[Show abstract][Hide abstract] ABSTRACT: Tubulin is the proposed target for drugs against cancer and helminths and is also a validated target in kinetoplastid parasites. With the aim of identifying new lead compounds against Leishmania sp., tubulin isolated from L. tarentolae was used to screen a 10 000 compound library. One compound, Chembridge No. 7992831 (5), displayed an IC(50) of 13 microm against Leishmania tubulin in an in vitro assembly assay and showed a greater than threefold selectivity over mammalian tubulin. Another compound, Chembridge No. 9067250 (8), exhibited good activity against mammalian tubulin (IC(50) = 5.0 microm). This compound was also toxic to several cancer cell lines with IC(50) values in the region of 1 microm. Subsequent testing of analogues of 8 contained within the library identified two compounds with greater potency against mammalian tubulin (IC(50) values of 1.1 and 2.8 microm). The more potent antitubulin agent also showed promising activity against cancer cell lines in vitro, with IC(50) values ranging from 0.18 to 0.73 microm.
Full-text · Article · Jan 2009 · Chemical Biology & Drug Design
[Show abstract][Hide abstract] ABSTRACT: Since using an immunosuppression regimen that includes rapamycin, we have occasionally encountered renal transplant patients who develop unexpected severe acute renal dysfunction. Biopsies obtained in these recipients demonstrate acute tubular necrosis (ATN) occasionally associated with tubular casts giving the classic appearance of myoglobin casts.
We retrospectively reviewed all biopsies from consecutively transplanted kidneys engrafted between April 9, 2002 and June 29, 2004 to determine the incidence of ATN, ATN with intratubular casts, and casts with the classic myoglobin appearance. The clinical setting, treatment, and outcomes of those patients with classic myoglobin-appearing casts are reviewed.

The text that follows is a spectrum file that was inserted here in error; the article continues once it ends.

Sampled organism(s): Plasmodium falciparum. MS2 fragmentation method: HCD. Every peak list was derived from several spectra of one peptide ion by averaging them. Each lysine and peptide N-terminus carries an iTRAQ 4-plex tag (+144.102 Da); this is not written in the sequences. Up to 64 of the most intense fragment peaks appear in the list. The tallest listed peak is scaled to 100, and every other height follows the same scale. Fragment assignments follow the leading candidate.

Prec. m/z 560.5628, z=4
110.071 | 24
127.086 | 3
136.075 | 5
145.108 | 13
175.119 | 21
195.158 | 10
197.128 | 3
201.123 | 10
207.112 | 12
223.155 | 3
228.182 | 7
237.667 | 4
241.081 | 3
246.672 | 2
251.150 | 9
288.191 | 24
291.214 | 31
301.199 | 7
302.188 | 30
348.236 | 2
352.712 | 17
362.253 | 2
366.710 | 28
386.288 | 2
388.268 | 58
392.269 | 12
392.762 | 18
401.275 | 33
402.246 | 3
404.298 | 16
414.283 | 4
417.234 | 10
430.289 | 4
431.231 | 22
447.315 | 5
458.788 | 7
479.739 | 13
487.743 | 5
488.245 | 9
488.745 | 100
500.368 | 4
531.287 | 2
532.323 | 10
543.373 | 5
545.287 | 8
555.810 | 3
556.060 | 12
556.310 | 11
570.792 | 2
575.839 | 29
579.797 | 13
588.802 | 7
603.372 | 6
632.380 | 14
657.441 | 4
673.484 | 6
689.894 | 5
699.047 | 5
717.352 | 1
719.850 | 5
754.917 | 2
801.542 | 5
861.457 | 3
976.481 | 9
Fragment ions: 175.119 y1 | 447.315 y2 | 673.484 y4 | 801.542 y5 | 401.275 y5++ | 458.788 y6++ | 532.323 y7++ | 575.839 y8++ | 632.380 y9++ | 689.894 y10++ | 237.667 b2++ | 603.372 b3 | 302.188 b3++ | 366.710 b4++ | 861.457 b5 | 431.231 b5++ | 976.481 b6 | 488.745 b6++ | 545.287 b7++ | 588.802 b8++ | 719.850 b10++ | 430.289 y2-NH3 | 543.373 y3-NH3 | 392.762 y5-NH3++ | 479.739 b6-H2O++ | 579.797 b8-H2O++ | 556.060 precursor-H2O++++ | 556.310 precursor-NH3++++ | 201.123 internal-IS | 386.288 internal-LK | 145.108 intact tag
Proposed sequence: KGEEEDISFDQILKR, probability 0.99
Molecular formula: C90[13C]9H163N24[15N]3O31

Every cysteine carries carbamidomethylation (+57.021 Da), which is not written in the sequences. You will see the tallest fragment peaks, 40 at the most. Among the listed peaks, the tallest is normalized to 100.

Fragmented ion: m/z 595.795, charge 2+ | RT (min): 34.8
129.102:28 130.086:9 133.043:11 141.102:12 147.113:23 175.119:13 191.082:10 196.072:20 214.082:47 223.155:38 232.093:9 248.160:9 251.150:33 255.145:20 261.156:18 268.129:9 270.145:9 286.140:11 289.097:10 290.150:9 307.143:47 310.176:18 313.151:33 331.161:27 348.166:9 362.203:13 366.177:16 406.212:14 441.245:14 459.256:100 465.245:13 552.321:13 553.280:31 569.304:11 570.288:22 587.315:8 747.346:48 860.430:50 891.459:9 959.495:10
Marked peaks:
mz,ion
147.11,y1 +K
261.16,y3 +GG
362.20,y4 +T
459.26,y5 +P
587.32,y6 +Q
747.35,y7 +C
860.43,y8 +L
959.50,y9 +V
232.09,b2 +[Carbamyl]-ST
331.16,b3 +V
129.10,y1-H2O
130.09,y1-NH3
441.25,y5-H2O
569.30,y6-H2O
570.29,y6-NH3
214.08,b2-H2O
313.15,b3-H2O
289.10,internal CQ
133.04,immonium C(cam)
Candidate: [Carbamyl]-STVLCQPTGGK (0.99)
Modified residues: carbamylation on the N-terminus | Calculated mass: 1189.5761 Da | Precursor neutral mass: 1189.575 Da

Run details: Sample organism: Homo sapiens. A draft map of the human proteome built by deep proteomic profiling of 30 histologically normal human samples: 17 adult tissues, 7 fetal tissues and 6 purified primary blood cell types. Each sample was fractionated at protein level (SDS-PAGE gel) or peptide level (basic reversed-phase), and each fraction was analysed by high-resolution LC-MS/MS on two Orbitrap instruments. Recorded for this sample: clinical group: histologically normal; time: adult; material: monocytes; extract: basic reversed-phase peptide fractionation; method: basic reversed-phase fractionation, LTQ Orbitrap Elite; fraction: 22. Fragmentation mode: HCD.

Histological ATN as the principal finding in at least one biopsy occurred in 10.5% (57/543) of patients. About half of these patients (30/57) had tubular casts present in at least one biopsy and in 14 of these the casts had a classic appearance of myoglobin casts. These myoglobin-appearing casts were only noted in patients receiving rapamycin. A review of 28 ATN biopsies from an earlier prerapamycin era did not demonstrate similar myoglobin-appearing casts. Immunostaining for myoglobin was positive in all 14 recipient biopsies. This was confirmed by western blot analyses in three of five patient biopsies tested. Three of three recipients tested had elevated serum creatine phosphokinase levels and detectable serum myoglobin. All 14 patients slowly resolved their acute renal dysfunction and no grafts were lost.
We conclude that myoglobinuria with myoglobin cast formation can occur following rapamycin administration, and may be a causative factor in the development of unexpected severe acute renal dysfunction.